Despite their differences, Child insisted it really was love at first sight.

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“For me, it was love at first sight, the Holy Grail of encounters,” she said. “He was fascinating and had those soulful azure-blue eyes, the color of the sky on a clear day. I couldn’t look at him without smiling.”

According to the outlet, Child even inspired Dangerfield when he wrote the 2000 movie “My 5 Wives,” which was based on stories she told him about Utah polygamists living near where she grew up.

“I felt like the luckiest person in the world,” she said. “To have your own personal comedian constantly surprising you, I couldn’t wait to wake up each day.”

According to The Spectrum, Dangerfield sought therapy for his depression.

“Rodney was born into a very cold household,” claimed Child. “His father abandoned the family when he was young and there were no kisses or hugs from his mother. He would be left out in the yard with half a sandwich on the stoop, his grandmother keeping an occasional eye on him through the window, spending his day playing with a hammer. His humor, I think, was a coping mechanism to battle his anxiety. If you can lift everyone’s spirits around you, you can feel a bit better, too. And when he was out on stage, that’s when he felt his best — the laughter was validating and fulfilling and made him feel loved.”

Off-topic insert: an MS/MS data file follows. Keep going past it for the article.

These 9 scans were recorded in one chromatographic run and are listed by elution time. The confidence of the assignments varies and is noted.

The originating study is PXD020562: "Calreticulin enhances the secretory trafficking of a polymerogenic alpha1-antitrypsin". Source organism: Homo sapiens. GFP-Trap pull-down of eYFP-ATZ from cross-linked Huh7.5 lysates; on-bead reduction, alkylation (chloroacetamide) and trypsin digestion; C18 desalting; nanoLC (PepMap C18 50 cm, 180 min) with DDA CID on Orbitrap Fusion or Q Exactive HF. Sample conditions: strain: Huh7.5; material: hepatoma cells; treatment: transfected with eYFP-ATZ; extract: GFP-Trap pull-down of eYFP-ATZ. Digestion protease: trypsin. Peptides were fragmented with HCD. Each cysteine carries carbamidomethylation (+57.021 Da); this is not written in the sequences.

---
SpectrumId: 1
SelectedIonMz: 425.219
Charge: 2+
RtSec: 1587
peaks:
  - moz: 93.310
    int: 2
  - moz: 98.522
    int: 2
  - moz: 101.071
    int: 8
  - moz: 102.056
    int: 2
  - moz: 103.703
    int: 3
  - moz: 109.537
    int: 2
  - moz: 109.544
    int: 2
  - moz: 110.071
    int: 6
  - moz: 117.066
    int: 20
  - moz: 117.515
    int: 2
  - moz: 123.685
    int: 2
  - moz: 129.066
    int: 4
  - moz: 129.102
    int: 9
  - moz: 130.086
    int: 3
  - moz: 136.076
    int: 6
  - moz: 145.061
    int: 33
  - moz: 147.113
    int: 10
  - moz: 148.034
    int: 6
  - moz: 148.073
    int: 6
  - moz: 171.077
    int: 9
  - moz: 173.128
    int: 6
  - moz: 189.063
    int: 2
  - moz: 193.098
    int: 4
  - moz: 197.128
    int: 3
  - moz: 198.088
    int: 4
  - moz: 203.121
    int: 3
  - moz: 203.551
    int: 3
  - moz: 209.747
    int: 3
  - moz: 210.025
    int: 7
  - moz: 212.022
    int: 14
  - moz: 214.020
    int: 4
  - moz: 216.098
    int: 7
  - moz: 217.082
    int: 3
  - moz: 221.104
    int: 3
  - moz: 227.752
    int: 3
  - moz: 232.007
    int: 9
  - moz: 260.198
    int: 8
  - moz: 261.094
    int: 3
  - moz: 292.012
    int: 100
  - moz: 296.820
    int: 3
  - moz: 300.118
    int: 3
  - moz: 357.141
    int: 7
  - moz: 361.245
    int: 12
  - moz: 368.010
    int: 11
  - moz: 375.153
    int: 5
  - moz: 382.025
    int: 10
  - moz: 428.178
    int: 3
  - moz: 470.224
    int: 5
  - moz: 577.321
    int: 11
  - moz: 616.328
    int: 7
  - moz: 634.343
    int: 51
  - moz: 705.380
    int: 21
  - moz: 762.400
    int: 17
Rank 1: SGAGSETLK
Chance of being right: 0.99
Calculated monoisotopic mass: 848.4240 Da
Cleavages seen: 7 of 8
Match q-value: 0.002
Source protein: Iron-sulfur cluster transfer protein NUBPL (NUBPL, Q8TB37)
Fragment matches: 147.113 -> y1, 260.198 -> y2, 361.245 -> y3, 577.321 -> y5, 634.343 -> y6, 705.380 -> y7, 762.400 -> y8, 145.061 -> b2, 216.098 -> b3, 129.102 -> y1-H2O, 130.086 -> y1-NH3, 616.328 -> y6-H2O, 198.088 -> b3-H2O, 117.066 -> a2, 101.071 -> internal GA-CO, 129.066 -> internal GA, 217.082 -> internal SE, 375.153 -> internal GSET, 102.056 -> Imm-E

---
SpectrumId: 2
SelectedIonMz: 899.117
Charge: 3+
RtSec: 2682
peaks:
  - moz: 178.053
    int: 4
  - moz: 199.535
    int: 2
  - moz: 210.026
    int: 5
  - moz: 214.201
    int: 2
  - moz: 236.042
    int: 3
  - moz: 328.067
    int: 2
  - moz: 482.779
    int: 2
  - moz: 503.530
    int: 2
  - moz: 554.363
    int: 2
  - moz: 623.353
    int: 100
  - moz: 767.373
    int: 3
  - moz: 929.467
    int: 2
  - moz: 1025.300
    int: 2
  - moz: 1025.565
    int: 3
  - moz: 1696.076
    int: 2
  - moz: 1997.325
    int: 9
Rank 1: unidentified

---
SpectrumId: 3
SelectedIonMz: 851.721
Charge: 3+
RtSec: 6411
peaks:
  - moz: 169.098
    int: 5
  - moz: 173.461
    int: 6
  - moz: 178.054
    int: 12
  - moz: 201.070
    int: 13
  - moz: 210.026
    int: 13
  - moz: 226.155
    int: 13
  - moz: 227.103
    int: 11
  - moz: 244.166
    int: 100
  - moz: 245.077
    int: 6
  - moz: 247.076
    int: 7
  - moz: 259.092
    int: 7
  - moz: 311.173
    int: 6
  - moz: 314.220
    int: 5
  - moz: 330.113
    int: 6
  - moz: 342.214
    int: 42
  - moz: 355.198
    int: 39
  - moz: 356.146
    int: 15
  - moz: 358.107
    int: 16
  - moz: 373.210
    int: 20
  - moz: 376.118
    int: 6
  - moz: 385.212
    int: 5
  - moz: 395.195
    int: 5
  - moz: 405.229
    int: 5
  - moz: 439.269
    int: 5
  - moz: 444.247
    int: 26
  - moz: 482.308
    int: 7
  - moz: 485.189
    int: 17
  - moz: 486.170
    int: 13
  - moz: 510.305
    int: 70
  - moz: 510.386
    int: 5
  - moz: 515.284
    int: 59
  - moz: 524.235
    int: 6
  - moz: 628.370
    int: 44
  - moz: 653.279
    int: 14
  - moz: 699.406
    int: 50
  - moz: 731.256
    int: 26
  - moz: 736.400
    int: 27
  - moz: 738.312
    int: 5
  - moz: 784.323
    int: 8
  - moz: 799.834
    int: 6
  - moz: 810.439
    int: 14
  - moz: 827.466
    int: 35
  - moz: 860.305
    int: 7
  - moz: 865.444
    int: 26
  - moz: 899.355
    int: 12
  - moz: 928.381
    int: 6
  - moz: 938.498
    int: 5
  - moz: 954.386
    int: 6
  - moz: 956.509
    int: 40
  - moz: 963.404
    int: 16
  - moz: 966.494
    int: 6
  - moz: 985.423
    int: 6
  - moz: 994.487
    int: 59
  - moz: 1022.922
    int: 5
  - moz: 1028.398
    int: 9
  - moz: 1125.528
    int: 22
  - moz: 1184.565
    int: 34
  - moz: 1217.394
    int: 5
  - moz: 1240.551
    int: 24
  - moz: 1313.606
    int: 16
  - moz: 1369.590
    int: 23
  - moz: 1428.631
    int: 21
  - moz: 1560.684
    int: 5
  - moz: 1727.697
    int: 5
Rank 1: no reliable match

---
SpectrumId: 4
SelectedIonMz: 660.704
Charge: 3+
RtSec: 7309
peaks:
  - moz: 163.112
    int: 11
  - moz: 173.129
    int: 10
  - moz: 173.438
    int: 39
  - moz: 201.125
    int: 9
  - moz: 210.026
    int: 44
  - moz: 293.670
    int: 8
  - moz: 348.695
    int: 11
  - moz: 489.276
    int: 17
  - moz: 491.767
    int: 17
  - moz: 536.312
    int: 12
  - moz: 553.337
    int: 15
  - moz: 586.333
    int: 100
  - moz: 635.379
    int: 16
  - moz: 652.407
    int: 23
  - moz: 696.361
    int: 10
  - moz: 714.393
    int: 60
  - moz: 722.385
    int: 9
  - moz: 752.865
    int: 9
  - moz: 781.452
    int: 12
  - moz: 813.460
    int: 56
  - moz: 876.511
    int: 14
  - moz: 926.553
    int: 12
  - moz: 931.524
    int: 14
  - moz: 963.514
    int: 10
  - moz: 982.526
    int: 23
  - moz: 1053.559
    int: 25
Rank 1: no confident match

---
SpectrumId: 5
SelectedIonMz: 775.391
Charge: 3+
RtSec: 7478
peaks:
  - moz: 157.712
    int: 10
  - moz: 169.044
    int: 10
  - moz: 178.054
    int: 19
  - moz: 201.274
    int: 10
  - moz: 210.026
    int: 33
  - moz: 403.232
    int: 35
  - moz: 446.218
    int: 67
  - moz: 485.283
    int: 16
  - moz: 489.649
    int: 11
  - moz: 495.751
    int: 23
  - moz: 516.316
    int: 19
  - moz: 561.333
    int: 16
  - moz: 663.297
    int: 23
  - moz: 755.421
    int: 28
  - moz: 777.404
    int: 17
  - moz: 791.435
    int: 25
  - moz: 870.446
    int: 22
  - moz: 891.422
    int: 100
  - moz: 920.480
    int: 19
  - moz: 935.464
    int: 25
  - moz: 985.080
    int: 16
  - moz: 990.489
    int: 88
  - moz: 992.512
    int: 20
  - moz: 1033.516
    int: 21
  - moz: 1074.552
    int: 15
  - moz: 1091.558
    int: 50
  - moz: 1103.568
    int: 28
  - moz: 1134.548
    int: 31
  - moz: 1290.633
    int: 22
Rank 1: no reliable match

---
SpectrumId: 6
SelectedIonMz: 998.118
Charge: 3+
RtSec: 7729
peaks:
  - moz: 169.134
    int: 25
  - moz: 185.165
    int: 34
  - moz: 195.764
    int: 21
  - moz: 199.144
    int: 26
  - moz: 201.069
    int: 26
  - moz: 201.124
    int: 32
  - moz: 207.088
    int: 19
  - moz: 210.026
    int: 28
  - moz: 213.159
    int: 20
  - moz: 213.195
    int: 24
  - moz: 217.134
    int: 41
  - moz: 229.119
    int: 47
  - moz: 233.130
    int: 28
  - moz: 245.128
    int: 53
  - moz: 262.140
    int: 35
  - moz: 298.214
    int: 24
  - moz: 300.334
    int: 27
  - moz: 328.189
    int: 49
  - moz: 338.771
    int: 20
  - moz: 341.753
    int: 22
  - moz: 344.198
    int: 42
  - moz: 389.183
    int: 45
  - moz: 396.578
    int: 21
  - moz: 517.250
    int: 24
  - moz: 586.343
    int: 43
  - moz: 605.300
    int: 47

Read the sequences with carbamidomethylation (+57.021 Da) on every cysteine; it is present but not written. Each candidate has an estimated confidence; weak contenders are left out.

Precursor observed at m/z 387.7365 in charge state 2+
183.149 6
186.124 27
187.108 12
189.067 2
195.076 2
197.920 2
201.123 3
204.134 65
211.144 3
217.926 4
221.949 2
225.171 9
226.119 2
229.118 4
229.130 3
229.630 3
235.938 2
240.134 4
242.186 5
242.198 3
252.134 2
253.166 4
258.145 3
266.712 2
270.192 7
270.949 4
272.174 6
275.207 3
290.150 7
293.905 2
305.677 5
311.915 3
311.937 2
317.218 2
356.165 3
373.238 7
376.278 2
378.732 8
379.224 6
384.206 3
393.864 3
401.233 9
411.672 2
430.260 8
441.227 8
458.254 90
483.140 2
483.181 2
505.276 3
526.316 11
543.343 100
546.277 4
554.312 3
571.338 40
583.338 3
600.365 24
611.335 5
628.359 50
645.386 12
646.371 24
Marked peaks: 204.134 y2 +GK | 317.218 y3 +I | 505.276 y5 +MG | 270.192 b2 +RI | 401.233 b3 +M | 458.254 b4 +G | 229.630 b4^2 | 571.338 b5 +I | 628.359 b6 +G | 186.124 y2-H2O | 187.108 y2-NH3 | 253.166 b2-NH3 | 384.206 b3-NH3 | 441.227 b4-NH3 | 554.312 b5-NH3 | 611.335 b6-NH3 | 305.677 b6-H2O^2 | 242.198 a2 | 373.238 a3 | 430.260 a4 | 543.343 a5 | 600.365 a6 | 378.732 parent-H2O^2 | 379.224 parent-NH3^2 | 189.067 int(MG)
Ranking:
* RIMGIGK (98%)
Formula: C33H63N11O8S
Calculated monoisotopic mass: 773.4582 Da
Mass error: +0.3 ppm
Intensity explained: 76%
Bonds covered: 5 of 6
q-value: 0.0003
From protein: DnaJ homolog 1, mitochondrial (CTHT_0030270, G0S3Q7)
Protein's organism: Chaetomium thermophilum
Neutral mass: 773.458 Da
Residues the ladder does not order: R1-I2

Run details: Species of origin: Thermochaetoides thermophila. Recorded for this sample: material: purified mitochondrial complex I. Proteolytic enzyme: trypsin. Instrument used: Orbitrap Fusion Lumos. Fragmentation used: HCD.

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“He tried various antidepressants, eventually finding a combination of medicine and therapy that was effective on a consistent basis,” continued Child. “… If he was in a particularly tense situation, his blood pressure would escalate and marijuana would instantly bring it down. We started documenting the results to show his doctor and he later obtained compassionate use approval.”

Since Dangerfield’s death, Child said she's been determined to keep the legacy of her late husband alive.

“Rodney’s social media presence is building, and it’s fun to see the reaction from his loyal fans as well as new ones,” she shared. “I am also very excited that Paradigm Talent Agency is currently fielding offers for a biopic or documentary film about Rodney’s remarkable life. I am sure that will deepen his impression on the world.”